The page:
Characterizing microstructural changes that occur in neurodegenerative diseases is vital for understanding pathogenesis and developing effective treatments. Diffusion tensor imaging (DTI) is an extremely useful technique to illustrate microstructural anatomy in the brain in vivo. A drawback to this imaging technique is a relatively low isotropic resolution (2mm.) At this resolution, axonal pathways – especially crossing pathways – become distorted. With the use of histological sections, there are higher-resolution alternatives to DTI. One of these is the use of polarized light imaging (PLI).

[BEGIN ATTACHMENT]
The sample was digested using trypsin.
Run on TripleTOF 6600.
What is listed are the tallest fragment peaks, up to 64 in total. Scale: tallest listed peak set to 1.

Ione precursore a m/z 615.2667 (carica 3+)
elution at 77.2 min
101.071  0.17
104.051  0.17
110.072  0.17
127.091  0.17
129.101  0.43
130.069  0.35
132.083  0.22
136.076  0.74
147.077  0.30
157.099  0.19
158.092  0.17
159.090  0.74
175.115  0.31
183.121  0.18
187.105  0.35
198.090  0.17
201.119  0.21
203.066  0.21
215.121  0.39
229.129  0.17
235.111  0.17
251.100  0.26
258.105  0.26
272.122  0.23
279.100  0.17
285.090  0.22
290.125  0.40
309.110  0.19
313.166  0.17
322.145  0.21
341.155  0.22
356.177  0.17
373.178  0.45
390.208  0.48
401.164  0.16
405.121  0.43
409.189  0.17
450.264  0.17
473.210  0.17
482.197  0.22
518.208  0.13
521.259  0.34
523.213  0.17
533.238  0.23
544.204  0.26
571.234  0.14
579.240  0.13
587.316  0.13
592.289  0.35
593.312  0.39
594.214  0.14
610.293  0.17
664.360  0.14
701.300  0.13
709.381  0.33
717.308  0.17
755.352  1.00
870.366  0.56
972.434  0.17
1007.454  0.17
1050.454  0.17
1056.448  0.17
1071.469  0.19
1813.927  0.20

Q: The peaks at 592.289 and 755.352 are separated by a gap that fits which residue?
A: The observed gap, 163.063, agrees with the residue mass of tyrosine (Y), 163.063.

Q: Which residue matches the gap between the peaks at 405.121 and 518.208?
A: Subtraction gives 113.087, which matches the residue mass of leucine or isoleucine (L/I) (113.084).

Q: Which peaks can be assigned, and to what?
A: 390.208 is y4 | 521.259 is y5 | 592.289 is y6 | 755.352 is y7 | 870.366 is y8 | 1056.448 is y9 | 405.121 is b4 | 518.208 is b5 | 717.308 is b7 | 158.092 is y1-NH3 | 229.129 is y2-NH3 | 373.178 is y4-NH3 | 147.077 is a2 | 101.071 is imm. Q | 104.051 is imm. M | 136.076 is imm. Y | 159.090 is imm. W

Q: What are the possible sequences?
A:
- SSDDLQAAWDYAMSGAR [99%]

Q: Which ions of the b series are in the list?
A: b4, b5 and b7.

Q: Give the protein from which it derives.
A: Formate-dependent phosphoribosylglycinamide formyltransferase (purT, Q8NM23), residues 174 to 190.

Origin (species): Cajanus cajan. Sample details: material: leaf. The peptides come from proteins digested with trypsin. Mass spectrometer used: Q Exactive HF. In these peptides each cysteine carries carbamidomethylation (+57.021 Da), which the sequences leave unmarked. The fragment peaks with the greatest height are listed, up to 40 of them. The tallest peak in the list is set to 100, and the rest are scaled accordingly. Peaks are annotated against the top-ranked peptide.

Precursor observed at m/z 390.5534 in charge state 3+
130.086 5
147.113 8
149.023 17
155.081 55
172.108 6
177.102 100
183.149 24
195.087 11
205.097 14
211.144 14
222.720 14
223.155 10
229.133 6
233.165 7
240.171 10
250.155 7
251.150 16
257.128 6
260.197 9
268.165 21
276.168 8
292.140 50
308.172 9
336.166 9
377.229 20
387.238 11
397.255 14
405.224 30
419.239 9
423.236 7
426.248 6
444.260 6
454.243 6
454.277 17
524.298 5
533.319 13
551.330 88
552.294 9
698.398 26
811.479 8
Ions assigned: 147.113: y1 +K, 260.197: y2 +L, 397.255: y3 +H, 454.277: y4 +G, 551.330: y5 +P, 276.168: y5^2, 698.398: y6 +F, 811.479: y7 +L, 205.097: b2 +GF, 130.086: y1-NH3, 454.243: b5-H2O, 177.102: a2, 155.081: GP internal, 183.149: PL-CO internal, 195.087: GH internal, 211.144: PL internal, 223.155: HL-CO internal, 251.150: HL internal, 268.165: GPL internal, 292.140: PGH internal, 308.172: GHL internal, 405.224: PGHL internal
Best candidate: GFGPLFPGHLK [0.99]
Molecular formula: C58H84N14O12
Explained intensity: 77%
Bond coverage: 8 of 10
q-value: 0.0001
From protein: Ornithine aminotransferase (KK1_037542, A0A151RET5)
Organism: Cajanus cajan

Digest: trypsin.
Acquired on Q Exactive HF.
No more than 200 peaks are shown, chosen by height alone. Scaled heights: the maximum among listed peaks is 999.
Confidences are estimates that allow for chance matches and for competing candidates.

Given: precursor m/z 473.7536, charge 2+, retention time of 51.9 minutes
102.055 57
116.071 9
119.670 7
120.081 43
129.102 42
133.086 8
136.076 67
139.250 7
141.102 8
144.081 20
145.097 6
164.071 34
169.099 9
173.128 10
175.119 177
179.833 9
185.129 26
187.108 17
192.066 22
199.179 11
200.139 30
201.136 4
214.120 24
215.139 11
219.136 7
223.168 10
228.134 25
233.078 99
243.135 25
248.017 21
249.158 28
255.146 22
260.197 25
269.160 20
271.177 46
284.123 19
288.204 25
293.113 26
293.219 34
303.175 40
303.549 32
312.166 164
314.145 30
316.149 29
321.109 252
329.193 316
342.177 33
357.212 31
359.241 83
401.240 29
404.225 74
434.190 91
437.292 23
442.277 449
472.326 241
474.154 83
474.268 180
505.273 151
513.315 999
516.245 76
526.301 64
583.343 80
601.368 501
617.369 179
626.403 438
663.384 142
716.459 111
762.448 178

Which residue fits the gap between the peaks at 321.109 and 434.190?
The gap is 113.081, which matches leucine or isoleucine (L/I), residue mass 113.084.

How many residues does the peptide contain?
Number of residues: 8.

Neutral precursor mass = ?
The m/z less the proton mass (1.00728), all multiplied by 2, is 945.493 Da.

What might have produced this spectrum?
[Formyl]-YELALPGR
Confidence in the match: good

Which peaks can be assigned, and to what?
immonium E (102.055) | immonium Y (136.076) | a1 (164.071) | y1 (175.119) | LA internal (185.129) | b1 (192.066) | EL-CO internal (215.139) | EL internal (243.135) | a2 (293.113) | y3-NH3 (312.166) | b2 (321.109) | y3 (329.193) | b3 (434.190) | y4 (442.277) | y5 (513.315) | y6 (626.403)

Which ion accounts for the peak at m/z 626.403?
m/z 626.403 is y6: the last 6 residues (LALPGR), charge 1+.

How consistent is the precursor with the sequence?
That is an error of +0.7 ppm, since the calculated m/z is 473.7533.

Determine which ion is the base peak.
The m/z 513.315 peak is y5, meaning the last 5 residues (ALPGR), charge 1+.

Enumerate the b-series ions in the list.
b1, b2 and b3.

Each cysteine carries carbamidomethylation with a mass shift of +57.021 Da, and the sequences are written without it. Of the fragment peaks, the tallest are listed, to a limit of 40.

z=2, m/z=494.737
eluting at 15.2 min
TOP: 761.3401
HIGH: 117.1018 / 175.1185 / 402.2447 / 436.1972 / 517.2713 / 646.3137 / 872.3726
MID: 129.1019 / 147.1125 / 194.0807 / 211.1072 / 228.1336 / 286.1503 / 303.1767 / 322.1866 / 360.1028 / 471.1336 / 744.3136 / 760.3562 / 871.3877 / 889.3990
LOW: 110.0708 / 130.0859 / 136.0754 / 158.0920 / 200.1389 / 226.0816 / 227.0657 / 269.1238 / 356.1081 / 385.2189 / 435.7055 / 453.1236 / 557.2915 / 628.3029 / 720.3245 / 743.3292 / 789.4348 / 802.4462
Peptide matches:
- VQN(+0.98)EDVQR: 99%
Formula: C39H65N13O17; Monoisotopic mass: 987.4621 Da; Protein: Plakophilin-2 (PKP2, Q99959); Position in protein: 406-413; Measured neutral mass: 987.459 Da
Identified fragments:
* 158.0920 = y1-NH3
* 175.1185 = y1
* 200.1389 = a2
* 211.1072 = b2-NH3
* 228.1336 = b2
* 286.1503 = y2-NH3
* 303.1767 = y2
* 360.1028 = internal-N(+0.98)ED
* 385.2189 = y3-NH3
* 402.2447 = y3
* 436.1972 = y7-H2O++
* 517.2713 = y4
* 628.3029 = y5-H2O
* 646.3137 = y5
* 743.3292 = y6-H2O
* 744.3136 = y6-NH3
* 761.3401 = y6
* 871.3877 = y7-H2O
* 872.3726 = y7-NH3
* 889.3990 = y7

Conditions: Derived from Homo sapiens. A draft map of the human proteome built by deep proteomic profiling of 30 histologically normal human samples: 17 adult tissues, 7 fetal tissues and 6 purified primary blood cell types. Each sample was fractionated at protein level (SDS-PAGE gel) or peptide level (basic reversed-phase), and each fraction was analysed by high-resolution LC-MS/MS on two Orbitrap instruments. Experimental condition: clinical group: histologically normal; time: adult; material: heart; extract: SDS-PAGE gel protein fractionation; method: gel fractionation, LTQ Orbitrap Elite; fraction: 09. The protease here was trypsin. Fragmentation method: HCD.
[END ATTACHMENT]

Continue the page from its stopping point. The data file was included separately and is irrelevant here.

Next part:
PLI utilizes the physical properties of myelin to infer axon direction. The myelin sheaths surrounding axons contain lipids and proteins. The radial arrangement of these biomolecules leads to predictable birefringence of linearly-polarized light. By measuring the degree of birefringence, the 3-D orientation of axons can be calculated based off of the refractive properties of the surrounding myelin. Utilizing image-processing algorithms, the tissue section can be viewed with the DTI color-scheme at a resolution on the micron scale. In collaboration with Prof. Dr. med. Hubertus Axer at Jena University Hospital, Germany, we are developing protocols and equipment to capture PLI images of whole-brain histological sections with an aim to characterize disease-related changes to neuronal connectivity and brain microanatomy.